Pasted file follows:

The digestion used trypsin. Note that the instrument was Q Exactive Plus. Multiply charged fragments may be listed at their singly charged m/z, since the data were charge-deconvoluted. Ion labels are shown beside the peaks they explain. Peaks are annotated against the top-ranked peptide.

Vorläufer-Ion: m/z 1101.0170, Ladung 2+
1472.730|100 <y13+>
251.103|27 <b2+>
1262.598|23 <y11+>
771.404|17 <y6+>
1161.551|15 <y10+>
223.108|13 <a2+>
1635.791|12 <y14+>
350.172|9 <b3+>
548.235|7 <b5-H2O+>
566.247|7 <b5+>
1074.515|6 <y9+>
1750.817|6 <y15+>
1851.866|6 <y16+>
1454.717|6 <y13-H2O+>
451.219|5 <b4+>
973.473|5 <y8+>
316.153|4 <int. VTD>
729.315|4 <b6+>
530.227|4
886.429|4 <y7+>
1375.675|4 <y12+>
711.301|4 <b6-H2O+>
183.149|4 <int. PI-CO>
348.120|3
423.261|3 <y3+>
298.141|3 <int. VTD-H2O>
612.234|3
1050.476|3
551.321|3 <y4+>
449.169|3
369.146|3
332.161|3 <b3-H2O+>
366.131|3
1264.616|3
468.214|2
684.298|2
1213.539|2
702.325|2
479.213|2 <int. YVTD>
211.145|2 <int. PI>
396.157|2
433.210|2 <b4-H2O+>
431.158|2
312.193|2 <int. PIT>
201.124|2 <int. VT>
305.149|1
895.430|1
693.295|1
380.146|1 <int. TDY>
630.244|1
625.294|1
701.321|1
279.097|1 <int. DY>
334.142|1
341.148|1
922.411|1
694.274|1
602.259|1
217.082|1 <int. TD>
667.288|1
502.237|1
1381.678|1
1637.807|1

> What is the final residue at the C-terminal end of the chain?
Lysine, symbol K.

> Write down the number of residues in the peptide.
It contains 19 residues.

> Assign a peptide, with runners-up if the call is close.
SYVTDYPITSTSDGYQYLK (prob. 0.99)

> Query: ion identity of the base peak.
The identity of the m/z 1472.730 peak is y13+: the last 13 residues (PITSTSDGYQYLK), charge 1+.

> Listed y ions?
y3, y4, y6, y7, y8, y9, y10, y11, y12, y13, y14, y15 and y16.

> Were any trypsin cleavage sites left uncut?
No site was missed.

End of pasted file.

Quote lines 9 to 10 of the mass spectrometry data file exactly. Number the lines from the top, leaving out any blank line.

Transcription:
1635.791|12 <y14+>
350.172|9 <b3+>